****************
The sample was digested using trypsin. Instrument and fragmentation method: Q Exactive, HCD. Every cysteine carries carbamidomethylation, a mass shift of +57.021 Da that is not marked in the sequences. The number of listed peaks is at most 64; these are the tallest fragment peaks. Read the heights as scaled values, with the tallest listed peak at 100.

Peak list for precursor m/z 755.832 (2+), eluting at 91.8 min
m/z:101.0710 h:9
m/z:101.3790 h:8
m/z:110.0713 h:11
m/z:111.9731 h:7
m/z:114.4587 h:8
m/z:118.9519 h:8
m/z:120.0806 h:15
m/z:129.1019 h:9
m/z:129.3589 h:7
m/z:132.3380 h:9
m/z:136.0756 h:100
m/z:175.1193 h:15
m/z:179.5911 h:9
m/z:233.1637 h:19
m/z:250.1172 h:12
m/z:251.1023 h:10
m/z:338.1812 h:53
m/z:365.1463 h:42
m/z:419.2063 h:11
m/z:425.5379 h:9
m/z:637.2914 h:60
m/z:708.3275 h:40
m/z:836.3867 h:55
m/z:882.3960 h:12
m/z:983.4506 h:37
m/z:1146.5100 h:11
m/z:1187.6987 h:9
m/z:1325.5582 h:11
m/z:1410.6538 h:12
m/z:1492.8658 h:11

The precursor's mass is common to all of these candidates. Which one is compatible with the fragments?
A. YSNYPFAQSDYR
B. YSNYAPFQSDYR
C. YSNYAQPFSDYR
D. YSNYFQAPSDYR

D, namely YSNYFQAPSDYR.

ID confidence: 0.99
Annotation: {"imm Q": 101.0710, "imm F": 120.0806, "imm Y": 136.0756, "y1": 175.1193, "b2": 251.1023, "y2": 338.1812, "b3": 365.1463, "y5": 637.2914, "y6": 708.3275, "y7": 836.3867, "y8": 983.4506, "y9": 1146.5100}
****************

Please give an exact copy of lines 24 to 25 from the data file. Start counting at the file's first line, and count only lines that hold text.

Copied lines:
m/z:708.3275 h:40
m/z:836.3867 h:55